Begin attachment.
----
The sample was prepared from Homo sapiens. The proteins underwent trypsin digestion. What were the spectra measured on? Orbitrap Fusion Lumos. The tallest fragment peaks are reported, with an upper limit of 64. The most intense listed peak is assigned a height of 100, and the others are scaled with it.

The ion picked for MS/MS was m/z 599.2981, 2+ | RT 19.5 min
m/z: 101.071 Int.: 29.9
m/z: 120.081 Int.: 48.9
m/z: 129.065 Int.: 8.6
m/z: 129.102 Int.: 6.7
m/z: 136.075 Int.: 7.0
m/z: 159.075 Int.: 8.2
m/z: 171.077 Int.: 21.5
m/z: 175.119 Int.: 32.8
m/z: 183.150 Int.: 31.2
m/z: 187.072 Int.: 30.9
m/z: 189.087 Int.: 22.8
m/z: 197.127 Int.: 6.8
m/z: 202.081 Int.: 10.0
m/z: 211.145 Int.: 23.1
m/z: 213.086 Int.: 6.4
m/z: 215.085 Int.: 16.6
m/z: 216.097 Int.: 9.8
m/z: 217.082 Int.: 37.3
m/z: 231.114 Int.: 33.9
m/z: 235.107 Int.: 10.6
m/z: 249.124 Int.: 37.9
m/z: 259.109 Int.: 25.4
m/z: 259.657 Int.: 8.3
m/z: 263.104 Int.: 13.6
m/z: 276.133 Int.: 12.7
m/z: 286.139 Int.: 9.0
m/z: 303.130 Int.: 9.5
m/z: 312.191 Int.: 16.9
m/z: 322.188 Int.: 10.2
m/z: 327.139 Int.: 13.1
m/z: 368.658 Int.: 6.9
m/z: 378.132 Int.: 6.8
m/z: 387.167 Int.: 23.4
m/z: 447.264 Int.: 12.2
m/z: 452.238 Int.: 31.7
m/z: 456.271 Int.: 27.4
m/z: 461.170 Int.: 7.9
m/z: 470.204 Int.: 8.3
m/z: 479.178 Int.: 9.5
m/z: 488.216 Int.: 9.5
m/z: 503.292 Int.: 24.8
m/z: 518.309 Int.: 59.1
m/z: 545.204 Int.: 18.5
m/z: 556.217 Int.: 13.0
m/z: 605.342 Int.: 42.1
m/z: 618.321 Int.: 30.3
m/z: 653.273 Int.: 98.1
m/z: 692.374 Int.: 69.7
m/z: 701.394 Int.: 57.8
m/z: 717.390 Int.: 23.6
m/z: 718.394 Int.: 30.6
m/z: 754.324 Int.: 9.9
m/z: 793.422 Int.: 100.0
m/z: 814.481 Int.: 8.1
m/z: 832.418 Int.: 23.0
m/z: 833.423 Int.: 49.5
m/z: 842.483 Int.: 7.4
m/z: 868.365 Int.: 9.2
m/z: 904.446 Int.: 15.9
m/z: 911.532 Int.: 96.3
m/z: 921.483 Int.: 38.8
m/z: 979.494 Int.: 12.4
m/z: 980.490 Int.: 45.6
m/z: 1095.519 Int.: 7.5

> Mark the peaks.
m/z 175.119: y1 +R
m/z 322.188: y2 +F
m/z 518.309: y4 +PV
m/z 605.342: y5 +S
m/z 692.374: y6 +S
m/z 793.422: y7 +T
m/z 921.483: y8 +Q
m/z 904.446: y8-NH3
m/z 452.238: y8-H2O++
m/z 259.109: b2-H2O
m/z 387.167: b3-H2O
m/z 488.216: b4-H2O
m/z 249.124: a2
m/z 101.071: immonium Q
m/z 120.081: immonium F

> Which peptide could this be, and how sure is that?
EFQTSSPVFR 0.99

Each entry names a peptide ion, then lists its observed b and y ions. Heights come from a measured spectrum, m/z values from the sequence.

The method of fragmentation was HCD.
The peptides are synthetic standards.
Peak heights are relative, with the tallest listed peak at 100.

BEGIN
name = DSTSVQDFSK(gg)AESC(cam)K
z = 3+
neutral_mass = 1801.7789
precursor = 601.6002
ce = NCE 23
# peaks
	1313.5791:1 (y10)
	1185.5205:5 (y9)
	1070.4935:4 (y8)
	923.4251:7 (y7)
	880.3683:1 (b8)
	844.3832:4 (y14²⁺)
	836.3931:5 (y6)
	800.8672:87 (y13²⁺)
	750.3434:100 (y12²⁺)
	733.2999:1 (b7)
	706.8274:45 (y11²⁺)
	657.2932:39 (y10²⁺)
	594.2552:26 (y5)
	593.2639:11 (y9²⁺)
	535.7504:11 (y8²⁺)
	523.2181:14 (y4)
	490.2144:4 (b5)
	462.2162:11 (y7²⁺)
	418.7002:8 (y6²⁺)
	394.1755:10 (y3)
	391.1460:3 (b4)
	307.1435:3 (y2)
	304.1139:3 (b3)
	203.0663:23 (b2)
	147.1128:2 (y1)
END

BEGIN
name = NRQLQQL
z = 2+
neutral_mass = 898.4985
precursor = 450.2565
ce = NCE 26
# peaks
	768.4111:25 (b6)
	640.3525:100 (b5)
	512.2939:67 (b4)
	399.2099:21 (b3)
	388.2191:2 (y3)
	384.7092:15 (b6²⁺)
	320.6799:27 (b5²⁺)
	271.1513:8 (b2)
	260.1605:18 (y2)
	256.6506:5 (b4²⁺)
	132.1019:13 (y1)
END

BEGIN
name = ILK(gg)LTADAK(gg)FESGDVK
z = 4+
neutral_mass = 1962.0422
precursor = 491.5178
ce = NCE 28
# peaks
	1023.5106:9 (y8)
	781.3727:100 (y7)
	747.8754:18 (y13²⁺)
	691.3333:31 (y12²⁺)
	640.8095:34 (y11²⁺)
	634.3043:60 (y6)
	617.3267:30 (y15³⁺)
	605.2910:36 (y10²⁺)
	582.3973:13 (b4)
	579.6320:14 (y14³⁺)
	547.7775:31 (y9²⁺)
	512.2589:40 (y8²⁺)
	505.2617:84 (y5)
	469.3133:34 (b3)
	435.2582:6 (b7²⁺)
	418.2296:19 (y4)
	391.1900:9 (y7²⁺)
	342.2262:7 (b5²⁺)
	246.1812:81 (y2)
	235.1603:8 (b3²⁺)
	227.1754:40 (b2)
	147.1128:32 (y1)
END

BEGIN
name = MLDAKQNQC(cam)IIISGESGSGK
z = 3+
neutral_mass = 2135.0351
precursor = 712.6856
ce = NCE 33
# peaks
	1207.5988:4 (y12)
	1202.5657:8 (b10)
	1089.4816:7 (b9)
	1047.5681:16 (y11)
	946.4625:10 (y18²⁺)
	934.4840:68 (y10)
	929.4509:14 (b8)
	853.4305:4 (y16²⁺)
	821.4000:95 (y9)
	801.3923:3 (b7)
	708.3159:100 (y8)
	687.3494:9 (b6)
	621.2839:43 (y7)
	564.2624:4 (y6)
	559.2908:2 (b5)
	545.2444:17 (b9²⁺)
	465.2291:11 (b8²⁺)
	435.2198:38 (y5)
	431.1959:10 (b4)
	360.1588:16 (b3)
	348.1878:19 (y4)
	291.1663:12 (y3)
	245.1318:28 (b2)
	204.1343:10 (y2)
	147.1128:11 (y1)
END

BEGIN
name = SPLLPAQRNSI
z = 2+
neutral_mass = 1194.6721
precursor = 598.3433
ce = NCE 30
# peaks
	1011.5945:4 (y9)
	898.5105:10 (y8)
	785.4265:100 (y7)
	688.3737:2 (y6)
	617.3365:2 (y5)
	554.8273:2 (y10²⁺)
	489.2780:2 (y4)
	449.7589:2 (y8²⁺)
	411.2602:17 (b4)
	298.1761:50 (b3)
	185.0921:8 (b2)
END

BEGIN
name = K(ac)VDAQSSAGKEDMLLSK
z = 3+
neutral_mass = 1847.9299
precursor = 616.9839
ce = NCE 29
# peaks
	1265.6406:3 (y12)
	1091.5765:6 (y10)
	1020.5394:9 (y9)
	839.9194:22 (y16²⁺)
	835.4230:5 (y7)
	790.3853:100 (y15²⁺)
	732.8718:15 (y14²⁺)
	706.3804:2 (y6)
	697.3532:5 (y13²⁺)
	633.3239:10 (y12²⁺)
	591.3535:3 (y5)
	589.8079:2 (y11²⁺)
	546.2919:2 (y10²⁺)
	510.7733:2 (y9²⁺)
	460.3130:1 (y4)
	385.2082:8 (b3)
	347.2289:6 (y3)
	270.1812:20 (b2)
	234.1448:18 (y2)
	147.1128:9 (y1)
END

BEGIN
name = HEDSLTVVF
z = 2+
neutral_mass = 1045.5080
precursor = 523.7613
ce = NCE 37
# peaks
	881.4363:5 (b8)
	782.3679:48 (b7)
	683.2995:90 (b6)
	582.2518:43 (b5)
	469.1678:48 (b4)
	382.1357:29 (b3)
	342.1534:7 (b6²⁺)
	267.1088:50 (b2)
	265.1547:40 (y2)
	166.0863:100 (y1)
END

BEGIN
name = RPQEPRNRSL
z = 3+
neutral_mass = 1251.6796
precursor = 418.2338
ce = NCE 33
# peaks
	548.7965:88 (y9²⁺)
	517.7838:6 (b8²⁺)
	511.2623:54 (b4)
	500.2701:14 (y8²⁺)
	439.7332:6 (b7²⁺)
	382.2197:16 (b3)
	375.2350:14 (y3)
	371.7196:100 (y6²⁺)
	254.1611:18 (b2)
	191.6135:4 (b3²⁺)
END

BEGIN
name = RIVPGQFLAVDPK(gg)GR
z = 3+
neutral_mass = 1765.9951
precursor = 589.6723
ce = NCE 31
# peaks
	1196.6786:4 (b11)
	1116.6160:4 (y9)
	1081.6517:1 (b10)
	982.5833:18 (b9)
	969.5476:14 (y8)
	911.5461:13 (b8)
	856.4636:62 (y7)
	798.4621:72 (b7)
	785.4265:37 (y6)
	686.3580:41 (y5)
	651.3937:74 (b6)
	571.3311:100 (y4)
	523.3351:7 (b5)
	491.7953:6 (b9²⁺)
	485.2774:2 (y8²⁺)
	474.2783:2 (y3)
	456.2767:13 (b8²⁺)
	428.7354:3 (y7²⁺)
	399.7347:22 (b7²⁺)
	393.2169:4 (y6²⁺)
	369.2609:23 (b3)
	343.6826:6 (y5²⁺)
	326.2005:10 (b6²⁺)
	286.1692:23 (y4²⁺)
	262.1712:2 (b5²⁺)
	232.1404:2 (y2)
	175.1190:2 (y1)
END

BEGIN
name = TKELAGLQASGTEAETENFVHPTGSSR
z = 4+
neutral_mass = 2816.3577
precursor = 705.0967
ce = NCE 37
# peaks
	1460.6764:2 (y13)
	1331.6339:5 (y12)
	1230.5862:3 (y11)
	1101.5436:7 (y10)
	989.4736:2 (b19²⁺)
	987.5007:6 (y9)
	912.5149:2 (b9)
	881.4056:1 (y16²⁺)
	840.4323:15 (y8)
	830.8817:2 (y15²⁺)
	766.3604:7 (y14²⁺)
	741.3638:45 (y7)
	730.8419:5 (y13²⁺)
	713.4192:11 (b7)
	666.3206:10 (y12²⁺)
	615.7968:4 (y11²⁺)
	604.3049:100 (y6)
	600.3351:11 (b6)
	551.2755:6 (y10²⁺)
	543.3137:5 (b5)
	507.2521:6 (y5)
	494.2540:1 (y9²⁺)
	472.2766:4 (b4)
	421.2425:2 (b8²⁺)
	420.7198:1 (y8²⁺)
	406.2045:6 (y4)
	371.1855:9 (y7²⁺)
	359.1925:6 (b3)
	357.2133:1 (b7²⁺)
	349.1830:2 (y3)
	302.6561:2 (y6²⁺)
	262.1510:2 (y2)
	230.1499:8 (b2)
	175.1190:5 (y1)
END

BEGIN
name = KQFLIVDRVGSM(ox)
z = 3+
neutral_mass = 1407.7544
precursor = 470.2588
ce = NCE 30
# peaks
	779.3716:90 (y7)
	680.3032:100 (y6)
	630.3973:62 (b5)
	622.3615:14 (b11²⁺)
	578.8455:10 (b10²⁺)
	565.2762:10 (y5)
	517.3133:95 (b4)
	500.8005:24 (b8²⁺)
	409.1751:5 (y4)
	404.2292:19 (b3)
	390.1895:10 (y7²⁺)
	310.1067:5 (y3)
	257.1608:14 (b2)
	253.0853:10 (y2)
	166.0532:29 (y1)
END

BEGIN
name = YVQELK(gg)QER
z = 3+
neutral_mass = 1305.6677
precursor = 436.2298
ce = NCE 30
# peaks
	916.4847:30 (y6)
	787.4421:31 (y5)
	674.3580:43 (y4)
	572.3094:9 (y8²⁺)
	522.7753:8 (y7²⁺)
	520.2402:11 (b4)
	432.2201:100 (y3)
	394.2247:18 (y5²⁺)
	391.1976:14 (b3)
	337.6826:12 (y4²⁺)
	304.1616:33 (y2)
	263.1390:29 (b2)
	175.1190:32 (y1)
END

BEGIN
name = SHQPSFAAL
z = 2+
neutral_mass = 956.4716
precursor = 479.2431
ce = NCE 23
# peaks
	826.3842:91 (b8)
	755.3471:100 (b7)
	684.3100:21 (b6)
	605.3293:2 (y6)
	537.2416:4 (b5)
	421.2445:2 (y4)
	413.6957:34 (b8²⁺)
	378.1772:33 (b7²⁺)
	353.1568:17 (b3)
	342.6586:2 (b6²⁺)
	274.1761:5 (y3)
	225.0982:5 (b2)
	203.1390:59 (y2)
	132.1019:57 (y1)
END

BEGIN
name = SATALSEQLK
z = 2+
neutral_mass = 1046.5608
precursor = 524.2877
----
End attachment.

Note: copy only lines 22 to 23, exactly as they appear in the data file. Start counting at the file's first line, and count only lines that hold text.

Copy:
m/z: 235.107 Int.: 10.6
m/z: 249.124 Int.: 37.9